The U.S. Navy recently gave MicroStrain Inc., Williston, Vt., a $750,000 Small Business Innovation-Research (SBIR) Phase II contract to develop next-generation wireless strain sensors for tracking damage on Navy helicopters. Piezoelectric materials generate power for the sensor by converting cyclic strains to dc power, so the sensors operate indefinitely on rotating helicopter components without batteries.

By continuously monitoring strains on rotating components, the sensors can record operational loads, compute metal fatigue, and estimate remaining component life. Each sensor runs its own data-compression and fatigue algorithms, and its strain versus number of cycles (S-N) curve can be wirelessly uploaded. In recent demonstrations, the new gages were sampled at 40 Hz and had a 230-ft communications range while dissipating just 0.9 mW.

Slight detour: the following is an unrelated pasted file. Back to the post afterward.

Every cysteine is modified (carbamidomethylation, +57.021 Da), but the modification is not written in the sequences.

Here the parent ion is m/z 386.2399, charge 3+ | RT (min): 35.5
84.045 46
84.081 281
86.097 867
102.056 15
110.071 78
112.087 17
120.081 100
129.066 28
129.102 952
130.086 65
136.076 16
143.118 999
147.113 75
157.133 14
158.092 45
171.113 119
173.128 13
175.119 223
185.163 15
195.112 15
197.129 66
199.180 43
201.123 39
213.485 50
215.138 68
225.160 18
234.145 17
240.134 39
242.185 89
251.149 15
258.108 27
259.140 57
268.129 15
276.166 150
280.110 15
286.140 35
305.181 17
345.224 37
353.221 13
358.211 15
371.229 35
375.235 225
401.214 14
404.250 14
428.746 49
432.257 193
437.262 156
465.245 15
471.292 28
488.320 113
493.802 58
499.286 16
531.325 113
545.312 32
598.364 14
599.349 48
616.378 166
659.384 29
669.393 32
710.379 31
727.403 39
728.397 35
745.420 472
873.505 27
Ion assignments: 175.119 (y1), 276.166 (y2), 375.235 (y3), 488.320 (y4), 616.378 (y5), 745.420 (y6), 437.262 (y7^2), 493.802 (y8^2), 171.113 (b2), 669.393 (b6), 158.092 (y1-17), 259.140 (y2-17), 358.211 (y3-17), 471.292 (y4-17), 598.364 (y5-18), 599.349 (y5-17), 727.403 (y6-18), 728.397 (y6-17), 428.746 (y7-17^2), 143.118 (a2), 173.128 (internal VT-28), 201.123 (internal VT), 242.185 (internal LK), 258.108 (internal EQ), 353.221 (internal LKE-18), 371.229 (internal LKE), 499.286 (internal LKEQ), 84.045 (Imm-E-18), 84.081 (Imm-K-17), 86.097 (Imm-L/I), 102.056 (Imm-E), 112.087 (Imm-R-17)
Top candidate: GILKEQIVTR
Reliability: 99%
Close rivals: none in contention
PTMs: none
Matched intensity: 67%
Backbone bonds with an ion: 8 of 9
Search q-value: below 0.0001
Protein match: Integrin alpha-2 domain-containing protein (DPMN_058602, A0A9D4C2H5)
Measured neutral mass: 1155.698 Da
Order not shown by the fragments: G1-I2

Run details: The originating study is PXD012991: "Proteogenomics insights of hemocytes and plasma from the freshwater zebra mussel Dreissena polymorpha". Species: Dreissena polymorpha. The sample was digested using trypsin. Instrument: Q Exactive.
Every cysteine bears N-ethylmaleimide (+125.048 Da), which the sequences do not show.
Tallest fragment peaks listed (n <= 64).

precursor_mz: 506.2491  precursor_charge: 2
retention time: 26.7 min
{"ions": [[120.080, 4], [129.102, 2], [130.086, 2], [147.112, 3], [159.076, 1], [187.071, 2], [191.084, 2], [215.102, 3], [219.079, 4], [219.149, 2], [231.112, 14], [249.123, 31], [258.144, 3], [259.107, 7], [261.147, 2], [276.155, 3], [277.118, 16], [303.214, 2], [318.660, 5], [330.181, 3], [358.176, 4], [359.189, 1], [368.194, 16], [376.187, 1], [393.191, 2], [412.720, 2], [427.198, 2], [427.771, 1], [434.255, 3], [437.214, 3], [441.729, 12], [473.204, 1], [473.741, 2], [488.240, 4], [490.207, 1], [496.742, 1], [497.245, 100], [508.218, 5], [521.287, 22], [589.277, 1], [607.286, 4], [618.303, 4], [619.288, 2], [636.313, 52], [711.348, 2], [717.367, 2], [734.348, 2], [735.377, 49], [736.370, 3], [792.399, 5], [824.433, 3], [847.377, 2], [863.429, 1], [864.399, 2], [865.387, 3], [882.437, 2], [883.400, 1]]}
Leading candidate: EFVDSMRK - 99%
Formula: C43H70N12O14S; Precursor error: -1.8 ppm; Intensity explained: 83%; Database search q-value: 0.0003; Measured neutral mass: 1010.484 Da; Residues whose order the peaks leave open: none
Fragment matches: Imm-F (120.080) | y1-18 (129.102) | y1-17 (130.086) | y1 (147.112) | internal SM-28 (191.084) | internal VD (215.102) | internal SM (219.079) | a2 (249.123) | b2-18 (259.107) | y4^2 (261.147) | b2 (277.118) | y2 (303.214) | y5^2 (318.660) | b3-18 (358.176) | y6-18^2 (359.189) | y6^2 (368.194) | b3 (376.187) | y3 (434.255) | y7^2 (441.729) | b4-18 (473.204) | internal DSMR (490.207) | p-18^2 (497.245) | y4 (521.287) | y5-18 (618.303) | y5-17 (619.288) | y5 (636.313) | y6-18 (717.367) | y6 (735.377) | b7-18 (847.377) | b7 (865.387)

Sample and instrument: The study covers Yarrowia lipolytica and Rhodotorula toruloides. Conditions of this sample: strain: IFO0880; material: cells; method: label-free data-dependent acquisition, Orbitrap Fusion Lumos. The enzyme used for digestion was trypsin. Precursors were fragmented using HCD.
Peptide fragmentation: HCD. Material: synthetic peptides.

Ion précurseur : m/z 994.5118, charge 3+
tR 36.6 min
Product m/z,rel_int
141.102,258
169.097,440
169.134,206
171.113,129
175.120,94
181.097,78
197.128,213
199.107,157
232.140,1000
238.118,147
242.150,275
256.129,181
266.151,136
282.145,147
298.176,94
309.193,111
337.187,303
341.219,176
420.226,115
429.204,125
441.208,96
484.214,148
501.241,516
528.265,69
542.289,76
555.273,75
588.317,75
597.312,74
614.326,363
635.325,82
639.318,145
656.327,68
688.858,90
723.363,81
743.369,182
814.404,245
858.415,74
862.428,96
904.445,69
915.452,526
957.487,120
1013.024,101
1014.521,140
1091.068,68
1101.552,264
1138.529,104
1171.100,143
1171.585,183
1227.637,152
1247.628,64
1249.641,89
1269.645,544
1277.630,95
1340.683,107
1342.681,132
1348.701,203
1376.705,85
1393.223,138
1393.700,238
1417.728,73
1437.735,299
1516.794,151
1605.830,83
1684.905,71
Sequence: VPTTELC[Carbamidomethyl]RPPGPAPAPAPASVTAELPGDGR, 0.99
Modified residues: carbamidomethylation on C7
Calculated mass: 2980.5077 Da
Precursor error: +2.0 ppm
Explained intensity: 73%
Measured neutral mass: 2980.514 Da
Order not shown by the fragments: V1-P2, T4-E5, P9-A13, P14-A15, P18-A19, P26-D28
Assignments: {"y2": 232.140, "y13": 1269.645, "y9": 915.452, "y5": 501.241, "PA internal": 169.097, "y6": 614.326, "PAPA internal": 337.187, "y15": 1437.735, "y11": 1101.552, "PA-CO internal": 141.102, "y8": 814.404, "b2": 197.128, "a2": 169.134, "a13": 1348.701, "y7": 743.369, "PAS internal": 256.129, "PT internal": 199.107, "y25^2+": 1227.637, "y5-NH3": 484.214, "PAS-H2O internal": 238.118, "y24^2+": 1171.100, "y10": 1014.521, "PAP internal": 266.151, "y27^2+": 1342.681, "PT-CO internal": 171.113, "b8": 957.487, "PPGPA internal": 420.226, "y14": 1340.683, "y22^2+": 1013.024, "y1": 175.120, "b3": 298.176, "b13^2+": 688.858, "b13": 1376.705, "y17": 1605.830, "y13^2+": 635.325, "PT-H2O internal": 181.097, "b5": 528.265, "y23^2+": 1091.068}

Tests took place on a helicopter pitch link, the rotating element that adjusts the rotor blade's angle of attack as the rotor turns. In tests replicating light use (straight and level flight), energy harvesters generated about 1 mW. The harvesters generated about 5 mW in tests replicating heavy use (pullups and gunnery turns).

MicroStrain Inc.,